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CROI 2015: Daily PrEP Leads to Better Adherence and Protective Drug Levels in Women

HIV-negative African women assigned to take once-daily Truvada for HIV pre-exposure prophylaxis (PrEP) achieved better adherence than those assigned to take PrEP twice-weekly or before and after sex, according to findings from the HPTN 067 trial presented at the recent 2015 Conference on Retroviruses and Opportunistic Infections (CROI) in Seattle.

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Women in PrEP Trial Feared Having to Leave Study if They Reported Low Adherence

Post-study interviews and computer questionnaires conducted with former participants in the Fem-PrEP trial of pre-exposure prophylaxis (PrEP) that reported zero effectiveness show that the women concealed their low adherence because -- despite reassurances from researchers -- they feared they would be asked to leave the study, according to a report in the April 2015 Journal of Acquired Immune Deficiency Syndromes.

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April 10 is National Youth HIV & AIDS Awareness Day

April 10 is the third observation of National Youth HIV & AIDS Awareness Day (NYHAAD), an opportunity to promote education and raise awareness about the epidemic among young people in the U.S.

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HIV Risk Behavior Remains Common Among People Who Inject Drugs in U.S.

An analysis from the CDC's National HIV Behavioral Surveillance system found that 11% of injection drug users in 20 U.S. cities were HIV-positive in 2012, according to a report in the March 20 Morbidity and Mortality Weekly Report. One-third of the interviewees reported sharing used injection equipment, putting them at risk for acquiring HIV and hepatitis B and C, while a majority reported sex without condoms.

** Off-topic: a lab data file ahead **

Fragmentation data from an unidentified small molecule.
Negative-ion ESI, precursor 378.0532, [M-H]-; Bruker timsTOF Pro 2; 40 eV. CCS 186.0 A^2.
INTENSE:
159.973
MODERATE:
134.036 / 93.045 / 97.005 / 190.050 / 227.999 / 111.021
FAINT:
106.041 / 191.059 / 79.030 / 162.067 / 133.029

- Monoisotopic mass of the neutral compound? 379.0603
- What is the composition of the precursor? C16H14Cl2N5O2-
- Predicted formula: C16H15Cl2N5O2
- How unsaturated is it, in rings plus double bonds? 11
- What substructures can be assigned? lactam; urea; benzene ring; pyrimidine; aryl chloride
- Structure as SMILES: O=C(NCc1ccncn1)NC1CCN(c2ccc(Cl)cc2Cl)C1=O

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Some Providers Remain Reluctant to Prescribe HIV Pre-Exposure Prophylaxis

Despite a growing body of evidence showing that Truvada (tenofovir/emtricitabine) pre-exposure prophylaxis, or PrEP, is highly effective for HIV prevention, less than half of surveyed healthcare providers are likely to prescribe it for at-risk heterosexuals or people who inject drugs -- though the likelihood approaches 80% for gay men with HIV-positive partners -- according to a study published in the April edition of HIV Specialist, the magazine of the American Academy of HIV Medicine (AAHIVM).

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DHHS Updates Antiretroviral Treatment Guidelines for Adults and Children

The U.S. Department of Health and Human Services (DHHS) has released updated versions of its antiretroviral treatment guidelines for adults and adolescents, and for children with HIV. The new adult guidelines include revised recommendations for first-line antiretroviral therapy (ART) as well as management of treatment-experienced patients. The revised pediatric guidelines include a discussion of very early treatment for HIV-infected infants.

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Most Children with HIV Experience CD4 Cell Recovery after Starting Antiretroviral Therapy

Children with perinatal HIV infection who start antiretroviral therapy (ART) typically experience good recovery of CD4 T-cells, but the likelihood of reaching 500 cells/mm3 or more is higher for those with less immune suppression prior to treatment initiation, according to a study published in the March 27 edition of AIDS.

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